“This is completely unacceptable and must be fixed now,” said Gene Silvestri, a U.S. Army veteran and AMPA’s Veterans Affairs Coordinator. “It’s unconscionable that legally married LGBT veterans are still being denied their full veterans benefits if they happen to live in a state that doesn’t respect their marriage. These are earned federal benefits, not benefits from the state.”

“How much longer do these families have to wait for the benefits they’ve sacrificed for and earned serving our nation?” asked Ashley Broadway, spouse of a U.S. Army officer and AMPA’s Director of Family Readiness. “More importantly, why does no one seem to care that these families are being treated differently? Where are the members of Congress who are supposedly champions of our veterans and their families?”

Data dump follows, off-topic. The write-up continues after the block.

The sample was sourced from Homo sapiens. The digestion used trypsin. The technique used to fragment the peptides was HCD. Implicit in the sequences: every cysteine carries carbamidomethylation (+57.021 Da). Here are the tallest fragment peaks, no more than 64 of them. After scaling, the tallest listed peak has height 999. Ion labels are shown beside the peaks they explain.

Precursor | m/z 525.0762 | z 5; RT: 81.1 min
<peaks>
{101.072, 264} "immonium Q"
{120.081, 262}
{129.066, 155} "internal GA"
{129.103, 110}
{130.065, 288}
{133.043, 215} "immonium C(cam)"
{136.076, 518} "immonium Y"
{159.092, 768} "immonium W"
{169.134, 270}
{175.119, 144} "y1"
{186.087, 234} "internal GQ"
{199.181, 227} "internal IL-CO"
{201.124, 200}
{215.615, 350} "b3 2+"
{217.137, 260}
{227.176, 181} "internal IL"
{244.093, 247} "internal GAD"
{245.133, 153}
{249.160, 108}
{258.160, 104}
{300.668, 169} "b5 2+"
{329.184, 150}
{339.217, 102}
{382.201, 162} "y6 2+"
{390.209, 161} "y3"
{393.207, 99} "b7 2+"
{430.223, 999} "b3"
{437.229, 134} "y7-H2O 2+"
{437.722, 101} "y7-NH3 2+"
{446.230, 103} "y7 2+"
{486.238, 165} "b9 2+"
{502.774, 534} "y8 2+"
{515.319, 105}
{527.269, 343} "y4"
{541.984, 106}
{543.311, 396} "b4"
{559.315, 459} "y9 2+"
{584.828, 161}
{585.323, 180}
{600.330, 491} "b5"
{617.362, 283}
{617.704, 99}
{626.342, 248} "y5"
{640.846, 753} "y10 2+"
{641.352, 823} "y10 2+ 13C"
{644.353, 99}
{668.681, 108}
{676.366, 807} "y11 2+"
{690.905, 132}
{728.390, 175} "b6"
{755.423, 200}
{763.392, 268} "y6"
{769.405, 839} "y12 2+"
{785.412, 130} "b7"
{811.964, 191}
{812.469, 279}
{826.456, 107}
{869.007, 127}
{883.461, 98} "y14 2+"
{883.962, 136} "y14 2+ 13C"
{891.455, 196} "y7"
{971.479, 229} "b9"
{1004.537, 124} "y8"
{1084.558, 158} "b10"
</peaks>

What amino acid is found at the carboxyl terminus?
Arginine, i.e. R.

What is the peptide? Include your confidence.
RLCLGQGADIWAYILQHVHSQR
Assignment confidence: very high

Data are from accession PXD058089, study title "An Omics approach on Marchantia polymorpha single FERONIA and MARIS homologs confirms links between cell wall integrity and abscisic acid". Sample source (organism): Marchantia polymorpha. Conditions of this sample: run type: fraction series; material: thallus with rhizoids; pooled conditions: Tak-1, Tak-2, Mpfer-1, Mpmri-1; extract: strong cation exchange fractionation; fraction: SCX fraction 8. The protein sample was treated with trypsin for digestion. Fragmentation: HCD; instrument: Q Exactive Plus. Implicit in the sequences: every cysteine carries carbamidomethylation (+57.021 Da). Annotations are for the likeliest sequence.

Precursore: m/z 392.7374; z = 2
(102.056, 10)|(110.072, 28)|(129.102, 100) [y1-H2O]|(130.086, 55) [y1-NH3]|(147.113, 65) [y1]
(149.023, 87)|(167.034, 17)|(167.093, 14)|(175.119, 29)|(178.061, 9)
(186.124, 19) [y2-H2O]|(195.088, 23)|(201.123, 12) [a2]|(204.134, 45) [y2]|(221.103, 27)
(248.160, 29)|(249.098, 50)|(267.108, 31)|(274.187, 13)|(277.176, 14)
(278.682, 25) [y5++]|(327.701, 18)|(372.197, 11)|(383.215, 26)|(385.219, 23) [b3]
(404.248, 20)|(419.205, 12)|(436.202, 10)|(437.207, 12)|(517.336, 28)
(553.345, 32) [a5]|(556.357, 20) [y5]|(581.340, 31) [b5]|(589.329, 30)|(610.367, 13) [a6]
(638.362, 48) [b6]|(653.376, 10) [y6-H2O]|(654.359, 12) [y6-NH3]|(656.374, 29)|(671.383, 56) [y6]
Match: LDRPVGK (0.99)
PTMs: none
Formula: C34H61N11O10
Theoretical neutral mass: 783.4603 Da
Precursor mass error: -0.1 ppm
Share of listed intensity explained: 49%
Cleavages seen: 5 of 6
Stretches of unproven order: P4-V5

Even after the fall of the Defense of Marriage Act that prevented the federal government’s recognition of same-sex marriages, the Department of Veterans Affairs continues to follow discriminatory language in Title 38 section 103c when determining the validity of marriages for veteran benefits purposes. As service members transition from active duty, same-sex couples in non-marriage equality states are denied full and equal access to many earned veterans’ benefits from the VA. Legally married active duty service members living in non-marriage equality states are also denied access to the full backing of VA home loans.

In August, AMPA filed a lawsuit against the Secretary of the VA challenging the VA’s regulations.

“Having weathered the federal government’s past, longstanding discrimination against them, lesbian and gay veterans and their families find themselves once again deprived of equal rights and earned benefits by the government they served and the nation for which they sacrificed.”